If research work in a country like the United States can suffer a set-back from lack of funding, how much more Nigeria where technology is yet to be fully embraced by the cottage industries, to boost productivity.
It is vital for the government of Nigeria to raise its investments in industrial technology rather than leaving it to the private sector, if it is indeed serious about economic diversification – which is built on value addition or the processing of raw materials into finished goods.
Without adequate investments into our research centres any hope of massive industrialisation, job creation and wealth generation cannot be taken seriously.
Experts have warned that no country will willingly transfer its technology to another for free, the case of the yam pounder should not be forgotten too quickly. A technology that was developed by a Nigerian and because of lack of investors he sold the patent to a Chinese firm that in turn made a fortune manufacturing and exporting them back to Nigerians.
Although the field of quantum computing began in the United States, “there are now large efforts underway in several countries to install and scale up these technologies …. U.S. leadership is not assured, especially given recent budget constraints, while the potential outcomes seem quite important both strategically and commercially.”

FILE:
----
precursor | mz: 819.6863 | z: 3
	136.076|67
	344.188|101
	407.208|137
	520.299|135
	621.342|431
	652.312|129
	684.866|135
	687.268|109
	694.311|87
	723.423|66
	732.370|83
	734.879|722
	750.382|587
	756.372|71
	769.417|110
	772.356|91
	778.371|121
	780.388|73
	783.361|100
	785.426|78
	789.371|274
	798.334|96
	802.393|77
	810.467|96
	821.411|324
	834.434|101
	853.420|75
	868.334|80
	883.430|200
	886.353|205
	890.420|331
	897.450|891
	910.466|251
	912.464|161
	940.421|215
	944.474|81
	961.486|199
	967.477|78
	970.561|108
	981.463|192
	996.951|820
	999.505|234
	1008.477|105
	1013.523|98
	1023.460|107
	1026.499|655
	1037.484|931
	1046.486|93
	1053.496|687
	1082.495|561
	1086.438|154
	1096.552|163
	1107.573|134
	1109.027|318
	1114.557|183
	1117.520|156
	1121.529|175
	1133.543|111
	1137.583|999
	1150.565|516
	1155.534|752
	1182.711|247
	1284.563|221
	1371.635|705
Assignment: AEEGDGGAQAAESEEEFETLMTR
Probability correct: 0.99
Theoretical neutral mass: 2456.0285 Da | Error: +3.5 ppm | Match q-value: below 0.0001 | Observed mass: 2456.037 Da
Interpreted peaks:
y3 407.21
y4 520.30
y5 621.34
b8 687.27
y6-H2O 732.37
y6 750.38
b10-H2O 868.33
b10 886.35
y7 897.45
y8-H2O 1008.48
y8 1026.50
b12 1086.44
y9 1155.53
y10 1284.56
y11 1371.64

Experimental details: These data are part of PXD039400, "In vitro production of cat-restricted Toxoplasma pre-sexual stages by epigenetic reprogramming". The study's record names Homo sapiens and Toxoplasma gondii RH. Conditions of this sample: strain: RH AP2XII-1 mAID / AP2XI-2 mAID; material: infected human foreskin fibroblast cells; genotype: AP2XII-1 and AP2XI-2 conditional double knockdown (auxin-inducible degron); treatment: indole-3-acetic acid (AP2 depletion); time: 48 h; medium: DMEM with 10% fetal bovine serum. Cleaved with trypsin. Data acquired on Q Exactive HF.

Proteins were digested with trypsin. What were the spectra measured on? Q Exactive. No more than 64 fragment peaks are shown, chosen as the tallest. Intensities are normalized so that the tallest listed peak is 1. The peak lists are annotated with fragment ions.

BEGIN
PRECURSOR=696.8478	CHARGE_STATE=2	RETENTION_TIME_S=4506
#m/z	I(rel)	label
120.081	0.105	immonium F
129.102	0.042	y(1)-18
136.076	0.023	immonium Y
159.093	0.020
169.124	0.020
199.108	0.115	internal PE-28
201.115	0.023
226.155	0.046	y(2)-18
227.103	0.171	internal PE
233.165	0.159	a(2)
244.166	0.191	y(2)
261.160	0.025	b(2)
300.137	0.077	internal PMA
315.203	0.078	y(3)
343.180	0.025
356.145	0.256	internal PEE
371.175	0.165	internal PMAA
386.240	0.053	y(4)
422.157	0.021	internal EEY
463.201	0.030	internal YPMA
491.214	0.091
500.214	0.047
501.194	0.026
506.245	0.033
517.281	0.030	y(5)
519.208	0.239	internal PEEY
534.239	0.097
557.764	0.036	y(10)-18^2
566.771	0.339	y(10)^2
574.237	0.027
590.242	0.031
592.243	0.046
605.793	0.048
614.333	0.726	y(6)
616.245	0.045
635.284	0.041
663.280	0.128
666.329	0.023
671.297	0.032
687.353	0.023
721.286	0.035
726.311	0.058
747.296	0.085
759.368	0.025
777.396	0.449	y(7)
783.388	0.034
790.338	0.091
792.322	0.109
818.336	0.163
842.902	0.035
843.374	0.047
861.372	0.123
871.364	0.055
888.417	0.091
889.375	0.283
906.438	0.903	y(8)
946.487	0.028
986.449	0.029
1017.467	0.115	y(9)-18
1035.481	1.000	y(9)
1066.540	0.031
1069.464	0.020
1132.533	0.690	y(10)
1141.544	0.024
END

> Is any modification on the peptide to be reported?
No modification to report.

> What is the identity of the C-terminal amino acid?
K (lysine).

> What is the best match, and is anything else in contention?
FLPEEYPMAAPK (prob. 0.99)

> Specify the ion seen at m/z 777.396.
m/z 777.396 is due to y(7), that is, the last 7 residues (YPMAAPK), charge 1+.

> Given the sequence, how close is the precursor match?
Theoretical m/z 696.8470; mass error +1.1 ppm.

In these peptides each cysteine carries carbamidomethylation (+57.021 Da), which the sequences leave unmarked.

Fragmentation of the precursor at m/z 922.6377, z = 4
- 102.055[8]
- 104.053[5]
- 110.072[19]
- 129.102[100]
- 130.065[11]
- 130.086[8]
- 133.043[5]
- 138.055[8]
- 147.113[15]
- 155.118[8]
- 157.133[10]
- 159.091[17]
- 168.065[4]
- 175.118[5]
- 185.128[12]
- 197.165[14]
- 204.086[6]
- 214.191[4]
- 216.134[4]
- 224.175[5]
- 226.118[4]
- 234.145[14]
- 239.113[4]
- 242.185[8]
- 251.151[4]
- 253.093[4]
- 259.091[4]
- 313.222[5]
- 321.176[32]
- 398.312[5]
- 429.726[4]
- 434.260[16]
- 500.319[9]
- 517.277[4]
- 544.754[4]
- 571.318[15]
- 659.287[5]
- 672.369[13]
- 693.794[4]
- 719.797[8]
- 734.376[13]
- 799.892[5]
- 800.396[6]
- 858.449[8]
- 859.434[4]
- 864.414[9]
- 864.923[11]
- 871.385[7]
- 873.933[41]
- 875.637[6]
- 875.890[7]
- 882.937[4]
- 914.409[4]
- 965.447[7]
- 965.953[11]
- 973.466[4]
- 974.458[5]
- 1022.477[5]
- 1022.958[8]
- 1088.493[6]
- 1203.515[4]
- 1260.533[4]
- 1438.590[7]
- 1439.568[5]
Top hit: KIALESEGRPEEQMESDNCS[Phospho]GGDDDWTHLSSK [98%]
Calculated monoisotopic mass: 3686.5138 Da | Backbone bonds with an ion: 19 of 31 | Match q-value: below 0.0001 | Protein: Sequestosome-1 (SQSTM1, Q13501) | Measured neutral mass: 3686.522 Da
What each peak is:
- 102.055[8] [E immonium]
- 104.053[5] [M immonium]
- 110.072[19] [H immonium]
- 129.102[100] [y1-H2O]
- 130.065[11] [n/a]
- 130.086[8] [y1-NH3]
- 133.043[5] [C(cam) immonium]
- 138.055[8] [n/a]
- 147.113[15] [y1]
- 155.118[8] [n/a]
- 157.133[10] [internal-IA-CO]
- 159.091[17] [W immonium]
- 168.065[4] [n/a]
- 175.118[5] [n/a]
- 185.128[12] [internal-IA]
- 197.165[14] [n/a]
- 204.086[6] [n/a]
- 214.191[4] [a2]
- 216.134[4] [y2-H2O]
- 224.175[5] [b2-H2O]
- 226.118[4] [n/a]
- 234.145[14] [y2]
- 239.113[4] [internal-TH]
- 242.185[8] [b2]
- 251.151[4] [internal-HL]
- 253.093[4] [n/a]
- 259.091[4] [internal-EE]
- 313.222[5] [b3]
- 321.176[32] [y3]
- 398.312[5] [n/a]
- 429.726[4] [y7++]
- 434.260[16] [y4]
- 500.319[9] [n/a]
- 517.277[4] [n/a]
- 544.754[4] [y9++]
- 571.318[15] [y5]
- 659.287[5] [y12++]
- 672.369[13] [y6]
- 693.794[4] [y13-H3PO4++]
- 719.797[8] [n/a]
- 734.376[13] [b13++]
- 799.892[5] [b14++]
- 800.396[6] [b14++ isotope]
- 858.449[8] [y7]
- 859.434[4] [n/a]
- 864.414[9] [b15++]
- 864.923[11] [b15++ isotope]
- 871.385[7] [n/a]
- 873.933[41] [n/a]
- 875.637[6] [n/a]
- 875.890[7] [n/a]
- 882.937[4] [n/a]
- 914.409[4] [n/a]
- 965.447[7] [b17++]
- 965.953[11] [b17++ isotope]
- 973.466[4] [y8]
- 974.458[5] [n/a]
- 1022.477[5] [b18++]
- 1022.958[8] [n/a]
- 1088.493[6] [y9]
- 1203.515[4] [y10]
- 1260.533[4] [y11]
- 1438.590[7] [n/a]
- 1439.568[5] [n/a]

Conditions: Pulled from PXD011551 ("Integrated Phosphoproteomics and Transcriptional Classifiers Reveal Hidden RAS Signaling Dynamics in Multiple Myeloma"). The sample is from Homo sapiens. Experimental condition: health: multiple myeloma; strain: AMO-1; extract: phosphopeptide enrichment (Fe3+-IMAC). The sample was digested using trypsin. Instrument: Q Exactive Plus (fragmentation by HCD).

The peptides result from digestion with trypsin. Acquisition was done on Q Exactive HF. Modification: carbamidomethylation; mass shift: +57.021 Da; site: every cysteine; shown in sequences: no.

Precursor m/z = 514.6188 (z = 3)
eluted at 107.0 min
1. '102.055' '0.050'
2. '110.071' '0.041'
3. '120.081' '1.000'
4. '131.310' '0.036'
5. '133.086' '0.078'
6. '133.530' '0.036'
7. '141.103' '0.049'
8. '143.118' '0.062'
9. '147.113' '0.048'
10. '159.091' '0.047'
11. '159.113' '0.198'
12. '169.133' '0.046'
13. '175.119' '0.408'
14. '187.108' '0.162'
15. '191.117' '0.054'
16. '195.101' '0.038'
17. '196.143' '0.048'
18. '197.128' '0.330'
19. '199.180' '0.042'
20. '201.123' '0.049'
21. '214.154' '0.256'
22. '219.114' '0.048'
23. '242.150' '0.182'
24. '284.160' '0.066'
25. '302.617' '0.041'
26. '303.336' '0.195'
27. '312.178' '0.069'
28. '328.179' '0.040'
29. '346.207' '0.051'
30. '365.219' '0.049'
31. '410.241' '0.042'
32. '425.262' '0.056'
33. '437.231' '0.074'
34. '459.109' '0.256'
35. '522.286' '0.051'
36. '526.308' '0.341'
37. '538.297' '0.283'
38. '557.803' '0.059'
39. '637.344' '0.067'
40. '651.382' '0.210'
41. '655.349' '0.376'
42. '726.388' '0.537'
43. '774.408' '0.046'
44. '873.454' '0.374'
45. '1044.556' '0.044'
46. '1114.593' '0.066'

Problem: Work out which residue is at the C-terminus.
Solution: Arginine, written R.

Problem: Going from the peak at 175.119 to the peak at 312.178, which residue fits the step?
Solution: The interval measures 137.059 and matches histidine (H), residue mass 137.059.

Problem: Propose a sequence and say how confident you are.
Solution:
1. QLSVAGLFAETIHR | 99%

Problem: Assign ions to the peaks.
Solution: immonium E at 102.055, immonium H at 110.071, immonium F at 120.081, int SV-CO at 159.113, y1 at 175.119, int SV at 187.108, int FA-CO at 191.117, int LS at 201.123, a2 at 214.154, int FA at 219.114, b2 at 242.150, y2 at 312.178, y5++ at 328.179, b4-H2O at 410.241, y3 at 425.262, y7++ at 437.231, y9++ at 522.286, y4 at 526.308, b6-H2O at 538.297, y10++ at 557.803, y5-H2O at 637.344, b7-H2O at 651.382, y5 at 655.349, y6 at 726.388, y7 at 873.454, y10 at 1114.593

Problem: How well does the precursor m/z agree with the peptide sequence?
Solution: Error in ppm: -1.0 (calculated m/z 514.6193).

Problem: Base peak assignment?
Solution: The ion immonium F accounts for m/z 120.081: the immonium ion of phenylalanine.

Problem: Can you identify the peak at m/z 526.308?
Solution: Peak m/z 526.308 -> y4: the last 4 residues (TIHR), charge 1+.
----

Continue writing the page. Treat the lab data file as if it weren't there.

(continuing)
Investment in technological development should be considered a high priority area where a conducive and enabling environment ought to be provided for researchers to succeed in their work.
It is unfortunate that today hundreds of technologies and patents are lying on dusty shelves of indigenous research institutes, while authorities and agencies are giving hollow talks about industrialisation.
Apart from the Bank of Industry, no other agency seem to be concerned about the need to link local industries with local research institutes, while these agencies continue to applaud BoI for the extension of a lifeline to them and their technologies, it is instructive to note that the effort of BoI alone is not enough to get them and the end-users out of the woods.
Deliberate policies must be made to adequately fund, develop and transfer indigenously produced technology to industrial end-users. These technologies may not be high end tech for now, but they can help stimulate the much needed dual growth in the R&D and industrial sectors respectively.
“Members of Congress on both sides of the aisle love to pick on public grants to scientific projects whose thumbnail descriptions they can’t understand or they can make sound ridiculous,” the L.A. Times noted. “Usually they pair these exercises in caricature with calls for more ‘practical’ research projects, as though these can be conjured out of thin air.”
“Some areas of research are so strategically important, that for the U.S. to fall behind ought to be alarming,” MIT’s report warns.
Nigeria too should also be on the alert, government and the legislature should look into the state of affairs of indigenous research centres and make the best use of them to sustain and extend our lead in Africa qualitatively, Nigeria has the capacity to develop industrial technology for Africa if well harnessed.